When we suffer, we can get stuck in only caring about protecting ourselves, which leads to isolation and more suffering. But if we can connect our struggles and pain to the struggles and pain of others, we can transform negative experiences into an experience of open-hearted connection and kinship with all life on this planet. Chödrön explains that when our suffering is at its peak, if we deliberately try to feel tenderness for the suffering of other living beings, we can break through our self-absorbed isolation. In this way, compassion can heal us.
(Shortform note: Tara Brach also touches on the common experience of feeling isolated and absorbed in our own concerns when we are suffering and adds an explanation for why this happens. She says when we suffer and are engrossed in our pain, we start to see everyone else as a separate “other.” We do this because painful experiences make us feel unsafe, and it’s our hardwired biological response to look for safety in those most familiar and similar to us while rejecting everyone else. We invent imaginary differences between ourselves and others, labeling them and putting them into boxes, which, in turn, shuts down our ability to feel compassion for their suffering.)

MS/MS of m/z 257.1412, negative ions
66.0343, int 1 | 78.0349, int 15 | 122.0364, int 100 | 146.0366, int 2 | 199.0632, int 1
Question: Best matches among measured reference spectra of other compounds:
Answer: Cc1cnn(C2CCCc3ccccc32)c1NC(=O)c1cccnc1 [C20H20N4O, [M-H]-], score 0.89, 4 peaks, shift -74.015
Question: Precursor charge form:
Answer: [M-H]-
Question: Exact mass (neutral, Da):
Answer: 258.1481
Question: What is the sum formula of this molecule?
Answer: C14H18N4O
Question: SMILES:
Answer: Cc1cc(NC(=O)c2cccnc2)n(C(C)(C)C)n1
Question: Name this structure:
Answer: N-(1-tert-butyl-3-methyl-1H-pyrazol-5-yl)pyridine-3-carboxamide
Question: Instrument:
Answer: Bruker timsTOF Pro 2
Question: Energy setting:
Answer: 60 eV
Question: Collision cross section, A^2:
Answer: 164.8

Chödrön teaches that the most powerful way to experience peace and joy is to connect with others in mutual suffering and pain. You can do this through a meditative practice called Tonglen, which means “giving and taking.” In Tonglen, your personal suffering can become a path to compassion.
To practice Tonglen, breathe in and imagine you’re inhaling the suffering of others. Then, breathe out the wish that all beings experience freedom from suffering. You can also practice this by noticing and naming the negative feeling you’re having as you breathe in and breathing out compassion for everyone who’s currently experiencing the same emotion or feeling. For example, if you feel lonely, first acknowledge the feeling to yourself and as you inhale and imagine breathing in the feeling of loneliness. Then as you exhale, breathe out kind and loving thoughts to everyone in the world who also feels lonely in that moment.
(Shortform note: Practicing Tonglen is one way to tap into the compassion for others that Chödrön describes, and Tara Brach offers several other practices to open your heart. She says one useful way of cultivating compassion for others (and ourselves) is simply asking, “What do they need?” Being curious and open to other people’s needs can dissolve feelings of isolation and help you be more loving toward others. You can also practice imagining yourself in other people’s situations to feel how it might feel to be in their situations, which is the essence of compassion. These techniques may be more straightforward ways of being compassionate if the visualization in Tonglen doesn’t work for you.)